Wednesday, 17 October 2018

OFSTED and Discovering the Obvious

OFSTED, the Schools Inspection Service, reminds me of the carthorses that used to draw milk wagons prior to WW1. The more elderly carthorses, like OFSTED, were slow and steady but got there in the end. There are differences, of course, but, for now, let's look at a similarity. 
The similarity arises from the recent belated discovery by OFSTED that schools - even primary schools - have become exam factories and that teachers have become "data managers", according to the OFSTED chief, Amanda Spielman, pictured above.
Mrs Spielman went on to say, several days ago: 
"The cumulative impact of performance tables and inspections, and the consequences that are hung on them, has increased the pressure on school leaders, teachers and indirectly on pupils to deliver perfect data above all else... we know that focusing too narrowly on test and exam results can often leave little time or energy for hard thinking about the curriculum, and in fact can sometimes end up making a casualty of it."
All well and good, but the fact remains that I, along with all teachers between 2000 and the present day, have known this for years. I retired in 2011, but still remember the effects of exam stress on pupils that I witnessed before then. I taught in a primary school, and, at that time, Year 6 children took three SATs tests. The highest grade was Level 5, while Level 4 was considered acceptable. Schools were under tremendous pressure to achieve well in their SATs results, which were published like some kind of league table. Year 6 children were taught to the examination to a high degree, going through at least one full mock SATs test, all of which were marked by the class teachers. Many children were subjected to intense pressure from their parents to achieve top grades. I have seen an 11-year girl in floods of tears after gaining two Level 5s and one level 4 - she was frightened that her mum would be angry. Another girl reported to us that her father had threatened to beat her up if she did not get three Level 5s. I lost count of the number of children who told me they were forced to study for hours by their ambitious parents. I myself had a pushy parent complaining that her daughter had only achieved a Level 4 in a practice test when I taught a Year 5 class. For this age group, a Level 4 was a very good result. All this, please note, for what was meant to be a monitoring measure providing assessment information to secondary schools. Instead, it became a virility test for primary schools and a matter of prestige for aspirational parents.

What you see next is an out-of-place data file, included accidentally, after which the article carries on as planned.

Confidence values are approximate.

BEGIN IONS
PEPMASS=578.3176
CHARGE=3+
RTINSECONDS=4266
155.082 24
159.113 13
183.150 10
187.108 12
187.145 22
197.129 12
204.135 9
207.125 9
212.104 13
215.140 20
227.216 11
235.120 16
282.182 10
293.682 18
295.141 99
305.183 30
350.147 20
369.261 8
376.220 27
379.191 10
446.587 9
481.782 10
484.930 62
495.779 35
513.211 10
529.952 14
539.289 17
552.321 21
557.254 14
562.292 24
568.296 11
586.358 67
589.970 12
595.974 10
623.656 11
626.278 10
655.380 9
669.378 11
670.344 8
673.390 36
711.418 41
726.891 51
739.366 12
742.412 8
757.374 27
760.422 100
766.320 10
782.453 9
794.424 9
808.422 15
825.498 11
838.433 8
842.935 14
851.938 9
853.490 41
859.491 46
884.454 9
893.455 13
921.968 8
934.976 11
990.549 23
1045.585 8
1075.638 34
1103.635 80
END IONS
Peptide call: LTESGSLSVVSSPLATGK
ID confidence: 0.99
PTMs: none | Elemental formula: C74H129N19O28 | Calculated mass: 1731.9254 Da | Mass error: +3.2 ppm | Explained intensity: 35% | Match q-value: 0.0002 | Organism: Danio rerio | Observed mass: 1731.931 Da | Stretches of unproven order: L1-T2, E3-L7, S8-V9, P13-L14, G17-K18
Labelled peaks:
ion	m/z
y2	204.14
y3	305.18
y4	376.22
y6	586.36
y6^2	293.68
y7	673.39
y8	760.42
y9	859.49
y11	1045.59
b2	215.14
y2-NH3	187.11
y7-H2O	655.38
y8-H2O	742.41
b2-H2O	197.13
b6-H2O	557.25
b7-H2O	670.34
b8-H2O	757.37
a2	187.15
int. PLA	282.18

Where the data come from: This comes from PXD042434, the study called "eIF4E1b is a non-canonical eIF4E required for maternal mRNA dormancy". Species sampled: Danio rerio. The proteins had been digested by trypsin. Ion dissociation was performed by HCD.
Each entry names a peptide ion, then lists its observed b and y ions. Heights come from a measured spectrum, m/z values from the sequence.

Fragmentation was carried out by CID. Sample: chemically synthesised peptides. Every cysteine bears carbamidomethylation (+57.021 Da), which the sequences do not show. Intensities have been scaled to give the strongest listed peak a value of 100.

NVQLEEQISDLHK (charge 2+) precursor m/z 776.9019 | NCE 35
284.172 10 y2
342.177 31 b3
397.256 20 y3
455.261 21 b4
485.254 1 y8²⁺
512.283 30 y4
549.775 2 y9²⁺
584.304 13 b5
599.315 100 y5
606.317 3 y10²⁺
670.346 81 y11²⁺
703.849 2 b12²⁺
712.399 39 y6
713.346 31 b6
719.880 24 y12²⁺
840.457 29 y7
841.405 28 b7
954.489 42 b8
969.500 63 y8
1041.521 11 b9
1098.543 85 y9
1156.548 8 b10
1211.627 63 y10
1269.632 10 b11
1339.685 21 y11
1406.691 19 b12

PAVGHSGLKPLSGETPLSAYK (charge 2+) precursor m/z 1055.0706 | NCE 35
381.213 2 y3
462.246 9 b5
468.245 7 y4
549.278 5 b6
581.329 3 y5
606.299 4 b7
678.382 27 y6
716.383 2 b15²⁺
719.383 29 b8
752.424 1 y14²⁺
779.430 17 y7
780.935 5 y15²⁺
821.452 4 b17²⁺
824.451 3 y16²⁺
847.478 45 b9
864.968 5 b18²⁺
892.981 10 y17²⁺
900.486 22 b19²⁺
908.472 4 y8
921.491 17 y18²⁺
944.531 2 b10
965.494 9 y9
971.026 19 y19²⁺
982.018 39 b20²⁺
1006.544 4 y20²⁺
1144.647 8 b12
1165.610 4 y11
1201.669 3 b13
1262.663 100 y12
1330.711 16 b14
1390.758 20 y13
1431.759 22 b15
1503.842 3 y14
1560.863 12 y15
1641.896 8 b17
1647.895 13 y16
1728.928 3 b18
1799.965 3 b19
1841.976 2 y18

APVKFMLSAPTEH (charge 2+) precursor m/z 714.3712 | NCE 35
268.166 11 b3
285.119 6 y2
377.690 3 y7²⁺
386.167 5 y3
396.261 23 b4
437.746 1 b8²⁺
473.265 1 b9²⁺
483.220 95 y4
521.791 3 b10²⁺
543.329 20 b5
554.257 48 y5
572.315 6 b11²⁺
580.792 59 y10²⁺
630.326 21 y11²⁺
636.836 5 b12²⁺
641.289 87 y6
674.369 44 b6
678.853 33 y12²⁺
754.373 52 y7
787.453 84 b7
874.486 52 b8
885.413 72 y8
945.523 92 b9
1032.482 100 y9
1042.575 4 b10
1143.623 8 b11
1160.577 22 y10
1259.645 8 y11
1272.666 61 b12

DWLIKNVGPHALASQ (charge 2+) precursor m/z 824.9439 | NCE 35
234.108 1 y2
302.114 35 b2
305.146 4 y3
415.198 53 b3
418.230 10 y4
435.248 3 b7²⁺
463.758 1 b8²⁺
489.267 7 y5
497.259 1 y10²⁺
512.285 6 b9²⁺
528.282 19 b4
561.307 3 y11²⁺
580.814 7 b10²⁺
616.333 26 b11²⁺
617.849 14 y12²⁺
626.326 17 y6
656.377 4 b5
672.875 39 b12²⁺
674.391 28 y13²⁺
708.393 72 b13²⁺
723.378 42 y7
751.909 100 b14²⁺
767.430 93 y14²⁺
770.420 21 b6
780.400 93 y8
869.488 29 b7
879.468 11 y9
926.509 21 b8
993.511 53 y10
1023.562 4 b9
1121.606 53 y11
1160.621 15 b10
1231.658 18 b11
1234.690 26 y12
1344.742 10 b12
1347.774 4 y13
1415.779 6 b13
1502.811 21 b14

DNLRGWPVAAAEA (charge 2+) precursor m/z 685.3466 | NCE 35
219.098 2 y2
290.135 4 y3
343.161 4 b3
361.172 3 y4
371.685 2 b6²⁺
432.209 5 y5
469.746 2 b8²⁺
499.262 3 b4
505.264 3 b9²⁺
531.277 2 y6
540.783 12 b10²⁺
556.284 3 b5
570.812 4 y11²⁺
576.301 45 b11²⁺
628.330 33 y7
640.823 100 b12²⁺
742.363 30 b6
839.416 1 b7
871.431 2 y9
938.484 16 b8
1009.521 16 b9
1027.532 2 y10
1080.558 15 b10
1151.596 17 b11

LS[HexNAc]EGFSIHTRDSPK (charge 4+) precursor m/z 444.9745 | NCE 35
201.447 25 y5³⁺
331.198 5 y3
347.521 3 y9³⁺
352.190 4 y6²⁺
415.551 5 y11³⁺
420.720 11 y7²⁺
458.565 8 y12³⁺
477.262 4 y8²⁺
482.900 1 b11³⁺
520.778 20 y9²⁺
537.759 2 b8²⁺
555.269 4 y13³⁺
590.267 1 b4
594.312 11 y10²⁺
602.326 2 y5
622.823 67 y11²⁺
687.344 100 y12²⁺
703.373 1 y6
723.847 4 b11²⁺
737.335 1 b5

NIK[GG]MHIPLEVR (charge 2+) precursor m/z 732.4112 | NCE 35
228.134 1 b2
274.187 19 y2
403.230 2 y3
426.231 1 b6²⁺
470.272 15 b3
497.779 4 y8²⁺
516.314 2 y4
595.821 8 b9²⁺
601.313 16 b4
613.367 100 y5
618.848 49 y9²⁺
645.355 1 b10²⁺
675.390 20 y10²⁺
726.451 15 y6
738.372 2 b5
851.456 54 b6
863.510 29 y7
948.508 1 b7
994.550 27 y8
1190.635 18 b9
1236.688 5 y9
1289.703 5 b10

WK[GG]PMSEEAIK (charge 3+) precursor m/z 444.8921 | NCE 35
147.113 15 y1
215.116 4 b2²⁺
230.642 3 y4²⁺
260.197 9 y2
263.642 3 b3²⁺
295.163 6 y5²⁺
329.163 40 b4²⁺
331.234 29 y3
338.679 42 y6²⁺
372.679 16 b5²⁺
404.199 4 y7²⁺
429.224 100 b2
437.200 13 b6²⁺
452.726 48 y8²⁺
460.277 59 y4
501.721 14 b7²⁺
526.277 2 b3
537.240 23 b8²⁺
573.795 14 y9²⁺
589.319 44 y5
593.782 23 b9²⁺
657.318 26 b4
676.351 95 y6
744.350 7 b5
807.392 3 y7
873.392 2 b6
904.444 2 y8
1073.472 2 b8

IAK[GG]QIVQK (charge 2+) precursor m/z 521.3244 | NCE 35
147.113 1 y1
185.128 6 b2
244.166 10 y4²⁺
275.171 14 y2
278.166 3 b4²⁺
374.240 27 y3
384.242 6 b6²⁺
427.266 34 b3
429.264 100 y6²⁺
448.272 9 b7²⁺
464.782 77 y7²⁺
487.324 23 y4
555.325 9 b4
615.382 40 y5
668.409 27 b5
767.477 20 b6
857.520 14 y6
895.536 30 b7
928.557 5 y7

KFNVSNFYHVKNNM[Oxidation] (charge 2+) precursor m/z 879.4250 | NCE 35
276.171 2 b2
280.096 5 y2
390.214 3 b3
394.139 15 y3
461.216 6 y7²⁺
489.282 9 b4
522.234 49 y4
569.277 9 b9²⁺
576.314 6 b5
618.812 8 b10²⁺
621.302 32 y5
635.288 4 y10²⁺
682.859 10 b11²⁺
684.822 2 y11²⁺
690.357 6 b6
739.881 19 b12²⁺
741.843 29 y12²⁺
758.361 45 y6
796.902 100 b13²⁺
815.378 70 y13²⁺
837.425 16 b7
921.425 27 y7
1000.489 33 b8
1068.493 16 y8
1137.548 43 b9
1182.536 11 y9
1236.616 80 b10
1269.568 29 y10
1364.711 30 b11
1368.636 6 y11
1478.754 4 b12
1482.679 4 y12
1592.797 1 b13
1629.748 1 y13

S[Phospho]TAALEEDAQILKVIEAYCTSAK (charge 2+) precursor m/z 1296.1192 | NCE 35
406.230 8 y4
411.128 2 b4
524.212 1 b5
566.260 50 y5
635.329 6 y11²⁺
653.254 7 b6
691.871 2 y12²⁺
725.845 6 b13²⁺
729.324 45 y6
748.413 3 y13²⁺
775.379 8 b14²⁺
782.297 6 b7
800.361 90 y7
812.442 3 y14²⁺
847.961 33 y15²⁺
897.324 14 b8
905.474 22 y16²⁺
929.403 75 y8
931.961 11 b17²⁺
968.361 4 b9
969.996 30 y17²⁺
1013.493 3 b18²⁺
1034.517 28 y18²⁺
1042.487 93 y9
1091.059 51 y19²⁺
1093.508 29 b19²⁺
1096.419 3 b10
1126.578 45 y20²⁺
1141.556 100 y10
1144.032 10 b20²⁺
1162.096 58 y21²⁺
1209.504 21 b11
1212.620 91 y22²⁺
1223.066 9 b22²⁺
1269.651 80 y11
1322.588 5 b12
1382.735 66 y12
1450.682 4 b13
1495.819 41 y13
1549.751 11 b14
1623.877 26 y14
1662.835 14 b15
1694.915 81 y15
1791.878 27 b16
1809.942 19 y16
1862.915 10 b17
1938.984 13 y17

I think I was unkind to carthorses above. After all, they existed to provide a service. OFSTED exist for a service, of course, but they have functioned, until now, to enforce the examination regime which they now say is all wrong. As a veteran of many inspections myself, I regard this change of emphasis with utter cynicism. It's rather like the owner of a horse wondering why the horse never looks happy and, after a number of years, realising that it was because he repeatedly beat the poor creature. OFSTED do not beat teachers, of course, but their highly stressful inspections are part of the problem that they now profess to want to solve.
So - how do OFSTED propose to improve matters? Well, the BBC say that:
"The biggest planned change to the inspection framework is that the section based on "pupil outcomes" (exam results) is likely to be replaced with a new judgement for "quality of education".
There are also plans for three other categories: 1. Personal Development. 2. behaviour and attitudes (presumably of children). 3. School leadership and management.
There will be a consultation in January, which has been welcomed on all sides. This consultation will involve teachers and other "hands on" professionals, and, hopefully, will produce a more humane system for schools. What a pity it has taken so long...
A symbol for OFSTED?